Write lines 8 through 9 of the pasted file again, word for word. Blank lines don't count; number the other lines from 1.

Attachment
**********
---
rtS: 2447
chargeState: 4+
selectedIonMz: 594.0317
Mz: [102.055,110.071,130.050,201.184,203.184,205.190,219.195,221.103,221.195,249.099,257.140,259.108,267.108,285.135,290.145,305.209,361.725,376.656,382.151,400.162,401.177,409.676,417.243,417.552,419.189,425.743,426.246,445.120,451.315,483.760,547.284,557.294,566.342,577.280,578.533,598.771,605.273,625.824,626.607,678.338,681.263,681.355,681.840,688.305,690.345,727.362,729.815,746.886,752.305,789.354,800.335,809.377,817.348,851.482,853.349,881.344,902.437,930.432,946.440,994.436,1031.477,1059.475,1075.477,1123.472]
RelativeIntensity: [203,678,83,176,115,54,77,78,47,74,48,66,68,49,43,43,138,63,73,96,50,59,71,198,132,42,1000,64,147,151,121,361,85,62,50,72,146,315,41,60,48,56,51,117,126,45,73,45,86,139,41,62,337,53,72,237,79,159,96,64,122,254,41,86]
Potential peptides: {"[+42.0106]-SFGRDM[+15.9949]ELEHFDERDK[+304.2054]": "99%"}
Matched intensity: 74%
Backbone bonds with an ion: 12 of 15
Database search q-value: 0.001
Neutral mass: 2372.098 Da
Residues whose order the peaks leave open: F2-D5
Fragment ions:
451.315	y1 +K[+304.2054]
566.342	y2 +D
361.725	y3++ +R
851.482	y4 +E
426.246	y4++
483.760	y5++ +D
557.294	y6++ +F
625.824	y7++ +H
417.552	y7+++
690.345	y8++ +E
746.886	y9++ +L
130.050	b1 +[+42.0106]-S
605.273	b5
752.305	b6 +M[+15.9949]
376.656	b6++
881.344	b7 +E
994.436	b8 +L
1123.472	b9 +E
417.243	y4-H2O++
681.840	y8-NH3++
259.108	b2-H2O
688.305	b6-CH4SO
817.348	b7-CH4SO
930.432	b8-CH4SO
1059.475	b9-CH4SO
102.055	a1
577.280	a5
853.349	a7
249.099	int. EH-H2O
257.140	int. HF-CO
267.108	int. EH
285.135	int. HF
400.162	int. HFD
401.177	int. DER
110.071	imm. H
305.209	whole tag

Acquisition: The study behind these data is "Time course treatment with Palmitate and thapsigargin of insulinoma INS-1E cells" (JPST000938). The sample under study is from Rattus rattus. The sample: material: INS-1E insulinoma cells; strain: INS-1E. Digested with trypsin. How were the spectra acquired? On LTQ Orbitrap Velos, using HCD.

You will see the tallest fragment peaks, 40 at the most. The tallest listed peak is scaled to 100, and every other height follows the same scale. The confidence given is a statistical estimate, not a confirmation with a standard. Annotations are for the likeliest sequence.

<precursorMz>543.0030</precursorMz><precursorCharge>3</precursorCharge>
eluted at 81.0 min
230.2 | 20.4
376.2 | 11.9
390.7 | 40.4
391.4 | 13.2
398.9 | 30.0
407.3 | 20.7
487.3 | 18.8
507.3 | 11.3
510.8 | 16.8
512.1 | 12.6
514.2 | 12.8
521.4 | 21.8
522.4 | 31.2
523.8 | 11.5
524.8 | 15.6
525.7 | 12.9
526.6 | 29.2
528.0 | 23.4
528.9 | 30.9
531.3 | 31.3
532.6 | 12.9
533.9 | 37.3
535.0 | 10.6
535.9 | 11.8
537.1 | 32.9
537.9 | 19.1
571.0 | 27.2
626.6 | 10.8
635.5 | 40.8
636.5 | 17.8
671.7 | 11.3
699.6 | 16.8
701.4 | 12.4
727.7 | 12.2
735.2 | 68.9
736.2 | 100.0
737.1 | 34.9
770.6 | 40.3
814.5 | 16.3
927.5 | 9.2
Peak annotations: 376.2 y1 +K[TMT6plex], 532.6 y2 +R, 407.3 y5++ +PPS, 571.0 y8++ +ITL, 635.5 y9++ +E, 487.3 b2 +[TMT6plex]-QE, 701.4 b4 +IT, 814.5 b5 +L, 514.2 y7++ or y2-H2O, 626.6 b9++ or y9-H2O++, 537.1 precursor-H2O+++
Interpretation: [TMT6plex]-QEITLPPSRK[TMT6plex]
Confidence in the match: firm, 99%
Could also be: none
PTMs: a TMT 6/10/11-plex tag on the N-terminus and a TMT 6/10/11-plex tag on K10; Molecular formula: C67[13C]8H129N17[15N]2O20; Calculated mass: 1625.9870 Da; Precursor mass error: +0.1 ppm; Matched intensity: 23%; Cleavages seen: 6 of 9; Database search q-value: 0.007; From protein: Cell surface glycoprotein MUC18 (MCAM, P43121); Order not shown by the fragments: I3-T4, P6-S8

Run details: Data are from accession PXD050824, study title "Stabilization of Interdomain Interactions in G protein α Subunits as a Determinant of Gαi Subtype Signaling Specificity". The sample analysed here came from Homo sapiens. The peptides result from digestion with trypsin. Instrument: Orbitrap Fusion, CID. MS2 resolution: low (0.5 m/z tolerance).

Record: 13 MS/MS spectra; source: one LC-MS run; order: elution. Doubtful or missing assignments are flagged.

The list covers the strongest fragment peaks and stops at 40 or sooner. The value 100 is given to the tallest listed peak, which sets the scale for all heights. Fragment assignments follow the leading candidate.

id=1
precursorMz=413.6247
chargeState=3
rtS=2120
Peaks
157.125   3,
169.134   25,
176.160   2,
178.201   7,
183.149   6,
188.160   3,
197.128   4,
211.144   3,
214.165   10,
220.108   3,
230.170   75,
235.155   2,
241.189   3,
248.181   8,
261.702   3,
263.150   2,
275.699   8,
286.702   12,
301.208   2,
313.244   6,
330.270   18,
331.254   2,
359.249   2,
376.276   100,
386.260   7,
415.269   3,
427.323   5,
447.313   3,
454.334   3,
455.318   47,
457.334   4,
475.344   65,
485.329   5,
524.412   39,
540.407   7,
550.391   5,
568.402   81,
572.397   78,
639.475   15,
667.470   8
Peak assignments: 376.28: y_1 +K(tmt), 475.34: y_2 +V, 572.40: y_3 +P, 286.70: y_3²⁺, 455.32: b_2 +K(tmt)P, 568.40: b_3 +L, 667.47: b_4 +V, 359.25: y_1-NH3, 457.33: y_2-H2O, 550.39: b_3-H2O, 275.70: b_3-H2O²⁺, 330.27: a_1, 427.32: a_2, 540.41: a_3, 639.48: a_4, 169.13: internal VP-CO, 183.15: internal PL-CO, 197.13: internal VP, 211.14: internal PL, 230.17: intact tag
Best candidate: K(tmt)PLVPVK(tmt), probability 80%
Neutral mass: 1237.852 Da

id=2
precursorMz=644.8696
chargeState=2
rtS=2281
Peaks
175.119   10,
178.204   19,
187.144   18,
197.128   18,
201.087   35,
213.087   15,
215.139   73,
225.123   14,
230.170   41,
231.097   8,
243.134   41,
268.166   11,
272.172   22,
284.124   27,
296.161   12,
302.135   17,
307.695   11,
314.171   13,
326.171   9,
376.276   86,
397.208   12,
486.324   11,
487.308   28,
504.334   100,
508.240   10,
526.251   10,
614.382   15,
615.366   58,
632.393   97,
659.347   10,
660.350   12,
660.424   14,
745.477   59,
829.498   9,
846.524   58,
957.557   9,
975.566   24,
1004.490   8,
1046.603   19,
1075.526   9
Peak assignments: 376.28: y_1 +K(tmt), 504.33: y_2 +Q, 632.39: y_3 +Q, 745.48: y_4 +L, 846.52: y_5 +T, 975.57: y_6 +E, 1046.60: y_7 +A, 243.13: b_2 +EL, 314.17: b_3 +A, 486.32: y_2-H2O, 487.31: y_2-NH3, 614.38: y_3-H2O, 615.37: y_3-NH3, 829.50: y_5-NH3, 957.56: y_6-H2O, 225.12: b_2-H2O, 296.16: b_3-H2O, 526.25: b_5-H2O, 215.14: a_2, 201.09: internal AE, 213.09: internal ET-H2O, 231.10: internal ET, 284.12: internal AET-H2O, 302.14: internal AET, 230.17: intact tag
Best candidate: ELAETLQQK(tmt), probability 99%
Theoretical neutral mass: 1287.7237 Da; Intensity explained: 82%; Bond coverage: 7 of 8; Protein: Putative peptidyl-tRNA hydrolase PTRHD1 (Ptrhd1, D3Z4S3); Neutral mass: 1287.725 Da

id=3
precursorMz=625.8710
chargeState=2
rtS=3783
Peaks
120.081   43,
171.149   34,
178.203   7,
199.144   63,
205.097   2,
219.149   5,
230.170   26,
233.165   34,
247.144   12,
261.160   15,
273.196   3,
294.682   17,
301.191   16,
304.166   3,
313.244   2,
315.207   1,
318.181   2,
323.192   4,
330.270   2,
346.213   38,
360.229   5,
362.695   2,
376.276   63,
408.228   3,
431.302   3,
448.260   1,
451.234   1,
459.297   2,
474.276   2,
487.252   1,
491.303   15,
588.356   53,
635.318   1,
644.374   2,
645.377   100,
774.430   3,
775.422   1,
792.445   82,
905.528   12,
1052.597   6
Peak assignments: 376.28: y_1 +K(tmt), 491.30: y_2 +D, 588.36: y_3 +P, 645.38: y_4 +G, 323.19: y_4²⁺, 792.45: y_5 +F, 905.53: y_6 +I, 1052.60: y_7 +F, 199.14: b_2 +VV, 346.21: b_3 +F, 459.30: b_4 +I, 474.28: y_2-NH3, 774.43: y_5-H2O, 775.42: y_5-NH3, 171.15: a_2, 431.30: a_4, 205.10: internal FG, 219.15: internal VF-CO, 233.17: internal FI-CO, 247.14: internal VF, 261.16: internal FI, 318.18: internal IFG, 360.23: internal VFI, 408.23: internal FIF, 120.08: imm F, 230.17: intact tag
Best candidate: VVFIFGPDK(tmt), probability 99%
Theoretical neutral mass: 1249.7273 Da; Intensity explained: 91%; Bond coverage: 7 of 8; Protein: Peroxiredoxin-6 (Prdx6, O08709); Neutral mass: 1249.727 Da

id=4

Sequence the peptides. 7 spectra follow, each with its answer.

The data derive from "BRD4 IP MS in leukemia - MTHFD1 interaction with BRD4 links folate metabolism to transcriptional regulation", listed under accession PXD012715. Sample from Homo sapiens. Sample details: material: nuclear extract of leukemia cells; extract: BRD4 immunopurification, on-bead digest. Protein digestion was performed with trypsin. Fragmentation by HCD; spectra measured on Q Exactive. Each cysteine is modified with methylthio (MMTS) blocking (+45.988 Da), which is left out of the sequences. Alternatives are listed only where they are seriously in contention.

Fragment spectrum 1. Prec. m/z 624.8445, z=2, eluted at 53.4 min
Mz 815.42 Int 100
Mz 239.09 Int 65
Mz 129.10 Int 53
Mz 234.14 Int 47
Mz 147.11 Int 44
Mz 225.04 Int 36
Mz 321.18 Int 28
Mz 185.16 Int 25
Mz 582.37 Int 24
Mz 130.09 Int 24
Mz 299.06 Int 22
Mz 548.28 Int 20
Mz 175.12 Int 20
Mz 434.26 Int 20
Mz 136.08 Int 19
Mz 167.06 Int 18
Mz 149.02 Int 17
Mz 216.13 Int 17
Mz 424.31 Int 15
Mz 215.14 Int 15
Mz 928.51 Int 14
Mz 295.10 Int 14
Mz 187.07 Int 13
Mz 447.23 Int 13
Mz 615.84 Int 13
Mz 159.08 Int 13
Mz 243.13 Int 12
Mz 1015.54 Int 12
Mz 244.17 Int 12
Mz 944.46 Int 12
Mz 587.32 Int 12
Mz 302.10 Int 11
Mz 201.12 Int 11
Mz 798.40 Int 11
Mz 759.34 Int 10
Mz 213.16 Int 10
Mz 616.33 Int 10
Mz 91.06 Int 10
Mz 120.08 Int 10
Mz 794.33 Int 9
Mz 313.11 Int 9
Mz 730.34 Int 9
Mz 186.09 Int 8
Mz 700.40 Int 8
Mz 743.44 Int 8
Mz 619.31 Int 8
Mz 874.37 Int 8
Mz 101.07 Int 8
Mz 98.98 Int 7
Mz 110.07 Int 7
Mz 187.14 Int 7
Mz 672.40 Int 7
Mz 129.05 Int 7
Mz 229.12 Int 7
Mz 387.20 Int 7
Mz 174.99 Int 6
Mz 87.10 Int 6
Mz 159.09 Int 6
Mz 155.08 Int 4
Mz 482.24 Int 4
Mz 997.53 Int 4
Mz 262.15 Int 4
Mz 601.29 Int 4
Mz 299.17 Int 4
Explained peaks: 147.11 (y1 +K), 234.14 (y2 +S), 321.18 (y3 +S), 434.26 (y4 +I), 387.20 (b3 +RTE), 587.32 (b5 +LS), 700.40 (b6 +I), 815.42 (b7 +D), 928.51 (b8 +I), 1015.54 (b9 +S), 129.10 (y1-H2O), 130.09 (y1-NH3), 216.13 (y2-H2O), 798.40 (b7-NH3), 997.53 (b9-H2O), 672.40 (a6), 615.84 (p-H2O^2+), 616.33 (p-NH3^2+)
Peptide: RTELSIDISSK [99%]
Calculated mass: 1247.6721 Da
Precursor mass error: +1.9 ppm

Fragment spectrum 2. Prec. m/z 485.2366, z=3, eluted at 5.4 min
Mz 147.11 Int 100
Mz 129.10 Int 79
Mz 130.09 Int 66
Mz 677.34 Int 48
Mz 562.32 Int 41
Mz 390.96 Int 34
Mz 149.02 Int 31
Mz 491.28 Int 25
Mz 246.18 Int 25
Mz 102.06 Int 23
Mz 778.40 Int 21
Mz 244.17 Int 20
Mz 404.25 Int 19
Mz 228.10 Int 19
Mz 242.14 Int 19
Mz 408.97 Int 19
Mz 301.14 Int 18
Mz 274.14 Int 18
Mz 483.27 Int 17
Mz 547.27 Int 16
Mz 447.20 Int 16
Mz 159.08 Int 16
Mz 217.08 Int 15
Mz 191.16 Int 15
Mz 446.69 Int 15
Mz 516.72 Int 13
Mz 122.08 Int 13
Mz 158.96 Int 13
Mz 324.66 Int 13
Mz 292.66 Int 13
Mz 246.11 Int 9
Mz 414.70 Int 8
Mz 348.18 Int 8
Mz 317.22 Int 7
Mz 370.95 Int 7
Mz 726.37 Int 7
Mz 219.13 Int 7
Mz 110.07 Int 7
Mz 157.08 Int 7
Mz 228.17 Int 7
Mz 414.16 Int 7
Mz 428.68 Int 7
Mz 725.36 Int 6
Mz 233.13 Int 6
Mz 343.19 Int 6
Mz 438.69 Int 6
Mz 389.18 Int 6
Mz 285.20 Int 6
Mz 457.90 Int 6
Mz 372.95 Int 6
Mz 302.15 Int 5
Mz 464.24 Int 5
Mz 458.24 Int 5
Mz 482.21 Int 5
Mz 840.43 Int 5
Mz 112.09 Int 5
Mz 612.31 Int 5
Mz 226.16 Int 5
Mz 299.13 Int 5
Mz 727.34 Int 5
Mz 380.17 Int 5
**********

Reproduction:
Matched intensity: 74%
Backbone bonds with an ion: 12 of 15